- One Year After The Pandemic: Moving Forward with Project HOPE
March 11, 2021 – Good Day LA
One year ago today the WHO declared covid-19 a global pandemic. Since then Covid-19 has changed nearly every aspect of life on the planet. Globally, more than 100-million people have been infected and 2-million have died. Project HOPE, a global health and humanitarian organization was one of the first groups to respond to the virus’ epicenter in Wuhan, China. Their members have seen first-hand the impact of the virus. Project HOPE’s Executive VP, Chris Skopec discusses where we are now and how we can move forward out of this pandemic.
- 1 in 22 Nigerian Women Die While Having a Baby. How Can We Stop This?
March 10, 2021 – Global Citizen
Nigeria is home to 20% of all maternal deaths in the world — at least 800 of every 100,000 live births lead to the death of the mother. Global Citizen spoke with Dr. Uche Ralph-Opara, Nigeria country representative and senior advisor for systems strengthening at Project HOPE, an international global health and humanitarian organisation, about the challenges and solutions to maternal health care in Nigeria. “In my opinion, some of the biggest challenges faced by Nigerian women in accessing maternal health care include inequities of accessibility to health services, especially for those in rural communities where health facilities are sparsely distributed; poor health-seeking behaviours, mainly stemming from lack of education and available resources and information, poverty, socio-cultural or religious beliefs, and also affordability of health services.”
- In Central America, women and girls bear the brunt of storm disaster fallout
March 9, 2021 – The New Humanitarian
“I don’t think the humanitarian world took this as seriously as it merited,” said Vlatko Uzevski, who led an emergency medical response team from health non-profit Project HOPE in western Honduras following the hurricanes. “There is a need there, and people need support.” Uzevski’s team was deployed to the badly hit Santa Bárbara department in anticipation of injuries and other immediate needs. Instead, they found rising gastro-intestinal issues, skin infections, and conditions ripe for a major dengue outbreak – problems all also noted by the Pan American Health Organization. “All those health issues were related to water and sanitation,” Uzevski told TNH. “Everywhere, you could see the destruction of the water systems.”
- Wondering When It Will Be Your Turn to Get the COVID-19 Vaccine?
March 9, 2021 – PBS Next Avenue
“You have to look at risk factors and target your vaccination efforts towards that, as best you can,” said Dr. Tom Kenyon, chief health officer at Project HOPE, an international global health and humanitarian organization and publisher of the journal Health Affairs. Kenyon, a public health expert who spent 21 years with the CDC working on global health issues and infectious disease, said he understands the challenges localities are facing and the dilemma of when to open up vaccinations to new risk groups…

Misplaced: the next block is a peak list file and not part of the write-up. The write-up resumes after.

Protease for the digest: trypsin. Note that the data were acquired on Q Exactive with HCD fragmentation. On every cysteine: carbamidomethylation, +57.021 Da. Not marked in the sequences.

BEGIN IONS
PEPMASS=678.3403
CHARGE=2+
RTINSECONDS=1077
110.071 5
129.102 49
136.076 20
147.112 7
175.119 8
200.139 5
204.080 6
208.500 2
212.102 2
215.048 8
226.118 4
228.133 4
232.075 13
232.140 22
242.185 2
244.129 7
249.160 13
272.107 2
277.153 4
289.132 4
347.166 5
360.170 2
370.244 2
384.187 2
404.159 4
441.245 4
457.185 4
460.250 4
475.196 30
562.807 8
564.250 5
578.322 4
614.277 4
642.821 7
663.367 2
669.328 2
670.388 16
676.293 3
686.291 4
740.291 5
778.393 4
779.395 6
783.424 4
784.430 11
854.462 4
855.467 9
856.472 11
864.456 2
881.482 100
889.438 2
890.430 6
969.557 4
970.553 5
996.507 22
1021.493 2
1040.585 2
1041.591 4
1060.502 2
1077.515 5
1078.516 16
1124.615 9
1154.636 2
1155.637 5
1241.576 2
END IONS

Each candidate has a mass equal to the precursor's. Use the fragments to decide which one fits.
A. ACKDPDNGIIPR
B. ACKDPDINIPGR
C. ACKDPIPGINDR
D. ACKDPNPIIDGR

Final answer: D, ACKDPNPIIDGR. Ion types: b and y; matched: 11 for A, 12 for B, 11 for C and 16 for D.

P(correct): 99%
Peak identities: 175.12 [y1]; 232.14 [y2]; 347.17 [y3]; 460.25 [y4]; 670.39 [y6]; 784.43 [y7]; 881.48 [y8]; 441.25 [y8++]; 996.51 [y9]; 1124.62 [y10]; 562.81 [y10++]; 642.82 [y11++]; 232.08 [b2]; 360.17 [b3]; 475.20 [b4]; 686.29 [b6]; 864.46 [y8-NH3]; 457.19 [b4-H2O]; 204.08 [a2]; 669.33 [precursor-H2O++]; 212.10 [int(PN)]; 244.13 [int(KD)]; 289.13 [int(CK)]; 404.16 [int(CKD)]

“I think we need to be as concerned about global coverage of vaccination,” said Kenyon. Not only because it’s the right thing to do from a humanitarian perspective, but it’s also important to our own pandemic. “Because until the world is covered with vaccine, no place will be safe,” Kenyon noted.
- Vaccine diplomacy: how Russia and China are using their Covid-19 jabs to win friends and influence people
March 8, 2021 – The Telegraph
Tom Kenyon, a former director of global health at the US Centers for Disease Control and Prevention and now with the NGO Project Hope, said: “Vaccines are a global good, and they should be made available irrespective of our political perspective. “We need to look at all the vaccines objectively – even the vaccines coming from China and Russia – and include them in our toolbox. I think as scientists see the data coming about efficacy and safety, they should be blind to where it’s coming from. Maybe it’s unrealistic, but that’s what we should strive for.”
- How the Covid-19 Anniversary Might Mess With Your Head
March 8, 2021 – Elemental
Cinira Baldi offers her experience traveling to the Indonesian island of Sulawesi one year after it was shaken by a powerful earthquake as an example. Baldi, the vice president and chief development and communications officer of humanitarian organization Project HOPE, met with two sisters who were still struggling to process that devastating day. They recounted it to her as if it happened hours rather than months earlier. “The memories are so raw, one of them told me she still sleeps outside because she’s afraid to sleep indoors,” Baldi says. “A year had passed for us, but for them, the pain and the fear are still there.” She’s been thinking about that trip as March approaches. “I think many of us are going to feel like it just happened,” she says.
- Project embarks on virus vaccination training in Africa
March 4, 2021 – Anadolu Agency